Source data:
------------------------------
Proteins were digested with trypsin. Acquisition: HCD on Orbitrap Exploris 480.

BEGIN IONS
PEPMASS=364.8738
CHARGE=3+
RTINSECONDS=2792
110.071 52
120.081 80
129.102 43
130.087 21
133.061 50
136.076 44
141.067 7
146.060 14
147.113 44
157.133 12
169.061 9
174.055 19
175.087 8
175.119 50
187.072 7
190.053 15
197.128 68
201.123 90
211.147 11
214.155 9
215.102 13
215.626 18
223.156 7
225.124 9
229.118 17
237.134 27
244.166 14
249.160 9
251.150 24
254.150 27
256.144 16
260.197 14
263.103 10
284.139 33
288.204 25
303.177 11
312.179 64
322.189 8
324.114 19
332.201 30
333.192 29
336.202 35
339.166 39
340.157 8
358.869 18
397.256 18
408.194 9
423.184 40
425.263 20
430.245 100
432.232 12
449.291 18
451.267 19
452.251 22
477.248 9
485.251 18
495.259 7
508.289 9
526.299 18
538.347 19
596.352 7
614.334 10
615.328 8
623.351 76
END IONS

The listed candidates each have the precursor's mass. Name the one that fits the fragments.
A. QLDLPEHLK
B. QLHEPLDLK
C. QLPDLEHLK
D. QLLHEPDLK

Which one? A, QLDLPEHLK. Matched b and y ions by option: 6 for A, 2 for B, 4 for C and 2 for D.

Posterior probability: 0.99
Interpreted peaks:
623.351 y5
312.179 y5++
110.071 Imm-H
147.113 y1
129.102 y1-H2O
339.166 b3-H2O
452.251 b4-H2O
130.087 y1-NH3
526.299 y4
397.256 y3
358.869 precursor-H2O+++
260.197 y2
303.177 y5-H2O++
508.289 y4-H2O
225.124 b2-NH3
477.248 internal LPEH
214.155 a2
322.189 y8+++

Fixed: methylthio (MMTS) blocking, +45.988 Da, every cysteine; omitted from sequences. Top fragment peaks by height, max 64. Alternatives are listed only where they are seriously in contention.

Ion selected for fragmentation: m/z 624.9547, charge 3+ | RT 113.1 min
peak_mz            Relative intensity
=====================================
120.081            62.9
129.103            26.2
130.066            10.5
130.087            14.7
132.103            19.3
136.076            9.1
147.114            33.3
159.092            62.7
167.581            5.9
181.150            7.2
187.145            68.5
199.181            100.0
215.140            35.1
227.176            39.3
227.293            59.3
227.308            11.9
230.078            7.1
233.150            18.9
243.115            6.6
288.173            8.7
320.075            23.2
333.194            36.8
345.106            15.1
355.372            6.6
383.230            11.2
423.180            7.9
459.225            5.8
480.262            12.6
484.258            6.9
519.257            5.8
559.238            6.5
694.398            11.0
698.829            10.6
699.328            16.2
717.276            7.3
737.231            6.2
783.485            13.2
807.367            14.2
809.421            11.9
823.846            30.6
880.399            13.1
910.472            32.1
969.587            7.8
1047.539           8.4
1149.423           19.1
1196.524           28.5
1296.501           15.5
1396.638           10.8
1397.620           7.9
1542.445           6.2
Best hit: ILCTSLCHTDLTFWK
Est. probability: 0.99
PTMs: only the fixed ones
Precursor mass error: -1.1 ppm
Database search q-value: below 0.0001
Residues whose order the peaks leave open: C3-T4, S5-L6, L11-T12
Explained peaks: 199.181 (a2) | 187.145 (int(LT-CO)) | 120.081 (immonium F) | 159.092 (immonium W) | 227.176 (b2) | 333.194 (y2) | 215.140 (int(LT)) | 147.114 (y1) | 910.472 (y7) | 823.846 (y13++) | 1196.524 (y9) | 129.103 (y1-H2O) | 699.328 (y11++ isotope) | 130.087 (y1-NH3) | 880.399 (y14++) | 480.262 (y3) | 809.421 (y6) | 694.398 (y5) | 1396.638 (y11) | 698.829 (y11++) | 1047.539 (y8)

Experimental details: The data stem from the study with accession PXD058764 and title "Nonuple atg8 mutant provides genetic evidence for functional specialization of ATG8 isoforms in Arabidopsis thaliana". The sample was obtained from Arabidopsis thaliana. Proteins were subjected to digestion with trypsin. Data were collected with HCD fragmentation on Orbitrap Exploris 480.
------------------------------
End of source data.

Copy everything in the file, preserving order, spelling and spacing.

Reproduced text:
Proteins were digested with trypsin. Acquisition: HCD on Orbitrap Exploris 480.

BEGIN IONS
PEPMASS=364.8738
CHARGE=3+
RTINSECONDS=2792
110.071 52
120.081 80
129.102 43
130.087 21
133.061 50
136.076 44
141.067 7
146.060 14
147.113 44
157.133 12
169.061 9
174.055 19
175.087 8
175.119 50
187.072 7
190.053 15
197.128 68
201.123 90
211.147 11
214.155 9
215.102 13
215.626 18
223.156 7
225.124 9
229.118 17
237.134 27
244.166 14
249.160 9
251.150 24
254.150 27
256.144 16
260.197 14
263.103 10
284.139 33
288.204 25
303.177 11
312.179 64
322.189 8
324.114 19
332.201 30
333.192 29
336.202 35
339.166 39
340.157 8
358.869 18
397.256 18
408.194 9
423.184 40
425.263 20
430.245 100
432.232 12
449.291 18
451.267 19
452.251 22
477.248 9
485.251 18
495.259 7
508.289 9
526.299 18
538.347 19
596.352 7
614.334 10
615.328 8
623.351 76
END IONS

The listed candidates each have the precursor's mass. Name the one that fits the fragments.
A. QLDLPEHLK
B. QLHEPLDLK
C. QLPDLEHLK
D. QLLHEPDLK

Which one? A, QLDLPEHLK. Matched b and y ions by option: 6 for A, 2 for B, 4 for C and 2 for D.

Posterior probability: 0.99
Interpreted peaks:
623.351 y5
312.179 y5++
110.071 Imm-H
147.113 y1
129.102 y1-H2O
339.166 b3-H2O
452.251 b4-H2O
130.087 y1-NH3
526.299 y4
397.256 y3
358.869 precursor-H2O+++
260.197 y2
303.177 y5-H2O++
508.289 y4-H2O
225.124 b2-NH3
477.248 internal LPEH
214.155 a2
322.189 y8+++

Fixed: methylthio (MMTS) blocking, +45.988 Da, every cysteine; omitted from sequences. Top fragment peaks by height, max 64. Alternatives are listed only where they are seriously in contention.

Ion selected for fragmentation: m/z 624.9547, charge 3+ | RT 113.1 min
peak_mz            Relative intensity
=====================================
120.081            62.9
129.103            26.2
130.066            10.5
130.087            14.7
132.103            19.3
136.076            9.1
147.114            33.3
159.092            62.7
167.581            5.9
181.150            7.2
187.145            68.5
199.181            100.0
215.140            35.1
227.176            39.3
227.293            59.3
227.308            11.9
230.078            7.1
233.150            18.9
243.115            6.6
288.173            8.7
320.075            23.2
333.194            36.8
345.106            15.1
355.372            6.6
383.230            11.2
423.180            7.9
459.225            5.8
480.262            12.6
484.258            6.9
519.257            5.8
559.238            6.5
694.398            11.0
698.829            10.6
699.328            16.2
717.276            7.3
737.231            6.2
783.485            13.2
807.367            14.2
809.421            11.9
823.846            30.6
880.399            13.1
910.472            32.1
969.587            7.8
1047.539           8.4
1149.423           19.1
1196.524           28.5
1296.501           15.5
1396.638           10.8
1397.620           7.9
1542.445           6.2
Best hit: ILCTSLCHTDLTFWK
Est. probability: 0.99
PTMs: only the fixed ones
Precursor mass error: -1.1 ppm
Database search q-value: below 0.0001
Residues whose order the peaks leave open: C3-T4, S5-L6, L11-T12
Explained peaks: 199.181 (a2) | 187.145 (int(LT-CO)) | 120.081 (immonium F) | 159.092 (immonium W) | 227.176 (b2) | 333.194 (y2) | 215.140 (int(LT)) | 147.114 (y1) | 910.472 (y7) | 823.846 (y13++) | 1196.524 (y9) | 129.103 (y1-H2O) | 699.328 (y11++ isotope) | 130.087 (y1-NH3) | 880.399 (y14++) | 480.262 (y3) | 809.421 (y6) | 694.398 (y5) | 1396.638 (y11) | 698.829 (y11++) | 1047.539 (y8)

Experimental details: The data stem from the study with accession PXD058764 and title "Nonuple atg8 mutant provides genetic evidence for functional specialization of ATG8 isoforms in Arabidopsis thaliana". The sample was obtained from Arabidopsis thaliana. Proteins were subjected to digestion with trypsin. Data were collected with HCD fragmentation on Orbitrap Exploris 480.